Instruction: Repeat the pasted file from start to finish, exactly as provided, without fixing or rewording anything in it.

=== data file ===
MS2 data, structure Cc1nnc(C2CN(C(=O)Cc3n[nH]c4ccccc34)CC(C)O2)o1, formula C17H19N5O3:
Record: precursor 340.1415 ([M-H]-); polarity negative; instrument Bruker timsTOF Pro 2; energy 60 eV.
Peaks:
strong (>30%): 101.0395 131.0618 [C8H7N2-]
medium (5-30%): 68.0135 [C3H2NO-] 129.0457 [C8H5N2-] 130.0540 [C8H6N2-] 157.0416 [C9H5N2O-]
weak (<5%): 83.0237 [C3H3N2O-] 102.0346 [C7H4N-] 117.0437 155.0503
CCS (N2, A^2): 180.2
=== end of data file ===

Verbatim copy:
MS2 data, structure Cc1nnc(C2CN(C(=O)Cc3n[nH]c4ccccc34)CC(C)O2)o1, formula C17H19N5O3:
Record: precursor 340.1415 ([M-H]-); polarity negative; instrument Bruker timsTOF Pro 2; energy 60 eV.
Peaks:
strong (>30%): 101.0395 131.0618 [C8H7N2-]
medium (5-30%): 68.0135 [C3H2NO-] 129.0457 [C8H5N2-] 130.0540 [C8H6N2-] 157.0416 [C9H5N2O-]
weak (<5%): 83.0237 [C3H3N2O-] 102.0346 [C7H4N-] 117.0437 155.0503
CCS (N2, A^2): 180.2